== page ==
Young jazz musicians compete in Ventura

Rachel Flowers, headshot.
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Rachel Flowers
Rachel Flowers

Rachel Flowers, the winner of the Ventura Music Festival Student Jazz Competition held Sunday at the Laurel Theater in Ventura, was having such a good time, she wanted to keep playing the piano after the contest ended.

Unfortunately, musician Kevin Fukagawa with the jazz group Coda, which backed the young musicians, had another engagement and had to pack the keyboard. Nonetheless, Rachel was all smiles when it was announced that she will not only be receiving a $500 scholarship, but will accompany Latin jazz legend Arturo Sandoval at the upcoming Latin Jazz Concert sponsored by the Ventura Music Festival on Feb. 12.

“I was very happy and excited,” Flowers said about hearing the announcement. “When she said ‘her,’ I knew it was probably me.”

Rachel won second place in last year’s contest.

The five contestants competing in the sixth Student Jazz Competition were chosen as finalists from a field of 18 who submitted recordings. According to Mary Braitman, president-elect and board member of the Ventura Music Festival, the competition is part of the group’s commitment to music outreach. “The education component is one of our essential purposes. The (young people) are the audience of the future,” Braitman said.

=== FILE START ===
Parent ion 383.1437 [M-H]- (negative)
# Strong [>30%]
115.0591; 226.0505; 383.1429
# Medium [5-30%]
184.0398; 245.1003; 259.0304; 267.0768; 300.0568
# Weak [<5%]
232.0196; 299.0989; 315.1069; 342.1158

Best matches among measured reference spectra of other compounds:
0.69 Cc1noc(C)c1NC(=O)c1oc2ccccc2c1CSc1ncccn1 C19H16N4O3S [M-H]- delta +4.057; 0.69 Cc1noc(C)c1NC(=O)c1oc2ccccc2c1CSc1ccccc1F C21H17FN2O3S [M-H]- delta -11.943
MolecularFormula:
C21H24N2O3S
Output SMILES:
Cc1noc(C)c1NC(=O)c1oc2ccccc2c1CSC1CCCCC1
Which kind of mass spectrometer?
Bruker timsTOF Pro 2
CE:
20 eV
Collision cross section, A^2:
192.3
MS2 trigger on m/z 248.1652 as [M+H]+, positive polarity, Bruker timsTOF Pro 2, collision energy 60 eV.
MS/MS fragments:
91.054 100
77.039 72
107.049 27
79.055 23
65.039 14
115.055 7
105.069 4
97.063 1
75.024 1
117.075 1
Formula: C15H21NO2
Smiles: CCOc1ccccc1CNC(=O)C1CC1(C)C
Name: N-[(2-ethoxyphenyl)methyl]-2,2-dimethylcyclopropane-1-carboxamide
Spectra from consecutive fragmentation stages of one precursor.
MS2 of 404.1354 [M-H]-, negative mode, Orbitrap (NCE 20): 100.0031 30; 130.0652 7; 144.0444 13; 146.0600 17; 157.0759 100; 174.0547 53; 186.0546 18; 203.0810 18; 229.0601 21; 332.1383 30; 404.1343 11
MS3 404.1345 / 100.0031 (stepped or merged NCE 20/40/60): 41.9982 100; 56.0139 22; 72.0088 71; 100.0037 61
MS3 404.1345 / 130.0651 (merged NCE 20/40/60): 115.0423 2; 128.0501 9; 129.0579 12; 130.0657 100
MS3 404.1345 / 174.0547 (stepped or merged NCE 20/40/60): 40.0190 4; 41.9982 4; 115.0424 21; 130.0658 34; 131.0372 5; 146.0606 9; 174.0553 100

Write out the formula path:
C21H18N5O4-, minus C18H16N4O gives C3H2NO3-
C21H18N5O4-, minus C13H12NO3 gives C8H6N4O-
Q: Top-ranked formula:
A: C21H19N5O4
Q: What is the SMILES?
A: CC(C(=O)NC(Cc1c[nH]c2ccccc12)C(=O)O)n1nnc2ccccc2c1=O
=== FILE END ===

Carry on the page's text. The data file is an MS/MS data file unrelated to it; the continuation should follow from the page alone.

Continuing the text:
The five students each played a piece with local jazz group Coda. According to Charles Levin, a drummer who runs the group, each student ran through his or her piece just once or twice before the contest.

“They are unbelievable. All of them are playing at the professional level,” Levin said.

Dave Robaire on bass joined Levin and Fukagawa as part of Coda.

Flowers, 17, a junior at Hueneme High School, won the contest playing “Naima” on piano. She said she had listened to “Naima” by John Coltrane over the years, although she has just started to add it to her repertoire. Visually impaired, Flowers said she learned the piece by listening to various versions with her music teacher Kyle Norwood.

“She worked very hard,” said her mother, Jeanie Flowers. “She’s not only talented and gifted, but she works very hard. It’s exciting to see her blossom. It’s her time.”

The second-place winner of the contest, winning $250, was Jacob Scesney, 18, who attends the Idyllwild Arts Academy. Scesney played a spirited alto sax version of “The Eternal Triangle” by Sonny Stitt.

Third place went to Tanner Dawson, 17, who played a bluesy tenor sax version of “Record-A-Me” by Joe Henderson.

Also participating in the contest were Cory Smith, 16, from Westlake High School, who played the drums for a rocking rendition of Dizzy Gillespie’s “A Night in Tunisia,” which he admitted afterward wasn’t his best performance.

“I was a little nervous and felt I could have soloed better,” he said.

Sara Sithi-Amnuai, 15, a sophomore at the Orange County High School of the arts in Laguna Niguel, performed a resonant flugelhorn version of “Rapture” by Harold Land. She had a philosophical attitude about being the youngest member of the group.

“Every experience is great to learn from,” she said.

The judges for the contest were Jonathan Cooper, Eddie Arkin and Craig Woods, all professional musicians. Cooper and Arkin said it was difficult to decide which musician was the best.

“It was very difficult. There were just a few degrees between players. Rachel took the top spot, but the others were very good,” Cooper said.

Arkin said because jazz is based so much on improvisation, it’s often difficult to make a comparison between performances.

“We try to make the best subjective decision. We are listening to the harmony and improvisation over the times and sense of space in a piece,” Arkin said.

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